#16

I didn’t include Naruto, DBZ and Saint Seiya because those the goal of those games is to simulate the battles of their respective series. Being proper fighting games is a secondary concern assuming if it is one at all.


#17

To be honest there was a reasonably large competitive scene for Naruto Gekitou Ninja Taisen 4 when it came out. It even had its own major Willvolution that drew in over a hundred people from across the country (it was a dark age game 2006-2008), so all things considered had a pretty impressive turnout. Game was legitimately good, then the creators Sakurai’d it so the scene kinda fell out and only the real Naruto heads stayed around.

Honestly a naruto type game (not characters just crazy game play) with a more traditional high/low (2D) or high/mid/low system (3D) system would be cool. I’m not a huge fan of the 3D system because if you get super crazy it can be difficult visually to understand what is going on when you have 3 options. 2D blocking mechanics allow more craziness because you basically decide between high-block/low-block/escape (jump, dp, or back dash traditionally). A lot of Tekken players I know are annoyed with the armored supers in T7. Though to be honest I’m just describing Fate Unlimited Codes system when I say that is what I want … just with sane combo mechanics this time around.


#18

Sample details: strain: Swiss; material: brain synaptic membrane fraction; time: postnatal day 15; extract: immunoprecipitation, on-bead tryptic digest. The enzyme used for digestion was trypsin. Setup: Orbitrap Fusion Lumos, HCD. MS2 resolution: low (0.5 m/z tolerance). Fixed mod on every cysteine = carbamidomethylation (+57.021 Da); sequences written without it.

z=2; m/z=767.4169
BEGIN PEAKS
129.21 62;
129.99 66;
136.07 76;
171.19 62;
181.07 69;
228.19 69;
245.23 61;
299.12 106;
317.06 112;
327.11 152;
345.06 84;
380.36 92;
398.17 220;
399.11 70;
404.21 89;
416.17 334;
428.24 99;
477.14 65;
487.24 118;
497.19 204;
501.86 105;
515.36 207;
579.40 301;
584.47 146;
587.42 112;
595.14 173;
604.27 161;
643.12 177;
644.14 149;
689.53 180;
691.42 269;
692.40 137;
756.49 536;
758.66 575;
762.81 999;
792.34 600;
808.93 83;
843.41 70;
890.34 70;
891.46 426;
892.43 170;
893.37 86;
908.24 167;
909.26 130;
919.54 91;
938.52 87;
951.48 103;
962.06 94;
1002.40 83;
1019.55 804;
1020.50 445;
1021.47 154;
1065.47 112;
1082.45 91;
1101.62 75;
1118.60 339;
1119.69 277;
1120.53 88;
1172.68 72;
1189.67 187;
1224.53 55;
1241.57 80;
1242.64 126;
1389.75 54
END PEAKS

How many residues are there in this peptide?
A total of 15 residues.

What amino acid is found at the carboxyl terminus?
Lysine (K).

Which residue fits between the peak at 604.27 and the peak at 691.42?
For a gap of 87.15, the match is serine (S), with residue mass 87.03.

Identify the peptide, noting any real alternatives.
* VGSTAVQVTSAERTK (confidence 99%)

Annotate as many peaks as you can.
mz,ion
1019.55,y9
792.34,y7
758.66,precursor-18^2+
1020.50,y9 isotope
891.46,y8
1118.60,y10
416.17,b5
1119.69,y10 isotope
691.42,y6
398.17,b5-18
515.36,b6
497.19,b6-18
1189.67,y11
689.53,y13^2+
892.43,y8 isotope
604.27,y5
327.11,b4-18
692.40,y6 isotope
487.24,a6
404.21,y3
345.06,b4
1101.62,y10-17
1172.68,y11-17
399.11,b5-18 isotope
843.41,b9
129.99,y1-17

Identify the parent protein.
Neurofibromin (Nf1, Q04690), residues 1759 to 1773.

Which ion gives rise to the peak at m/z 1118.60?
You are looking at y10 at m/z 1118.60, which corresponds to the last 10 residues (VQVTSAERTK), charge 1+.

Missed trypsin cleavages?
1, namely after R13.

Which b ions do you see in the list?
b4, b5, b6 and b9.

After thinking about it, imo it seems that outside the 4 big names, there have never been too much offerings outside some few games.
Hudson Soft is dead so any chance of seeing a Bloody Roar revival is null, specially with Konami holding the rights of it.
A new Tobal is unlikely to happen, though seeing how Square is working with the Dissidia series as making an arcade version there could be a chance that maybe they will try to start making fighting games again.

I know that a Toshinden game made it to NesicaXLive, but i don’t know if Takara is planning to make new games of the series, since the last one was on Wii.

Other 3d games have been console exlcussive with the companies making them being more or less new to the genre and making it only for filling a void in their lineup games.
There have been interesting games out there like Eretzvaju (Evil Zone) and Def Jam, but most of them have been kinda forgettable.

I know that there are some few indie games out there but as you can guess they have been ignored by the “mainstream” due their obscurity and that by the time of their release not many were really taking pc as a viable place to play fighting games. Perhaps if there were new releases now there could be a chance for them seeing how more players have been adopting pc as a platform for playing fgs.

As for now, it seems that most of the 3d fighting games have been relegated to Anime adaptations for DBZ, Saint Seiya and the like, which sadly not many people will be willing to take them seriously for competitive gameplay. It doesn’t help that outside the obvious balance issues those games devitate heavily of many conventions from the traditional 3d fgs.

Theoretically, making a 3d fighting game is less expensive than doing a 2d game.
Skullgirls had that kind of cost due the type of animation that they were using for their characters.


#19

I completely forgot about the Ninja Taisen. I had the Ninja Storm games in my head when I made that post. Ninja Taisen 4 got a lot of play at Nintendo World when it had a station there. I would like to see another Naruto game like that.


#20

I miss the late 90s when companies were experimenting with 3D fighters as well.

Remember when we had games like Destrega or Psychic Force?
https://www.youtube.com/watch?v=h4y7c4bIkaE
https://www.youtube.com/watch?v=U1jUg26aMEA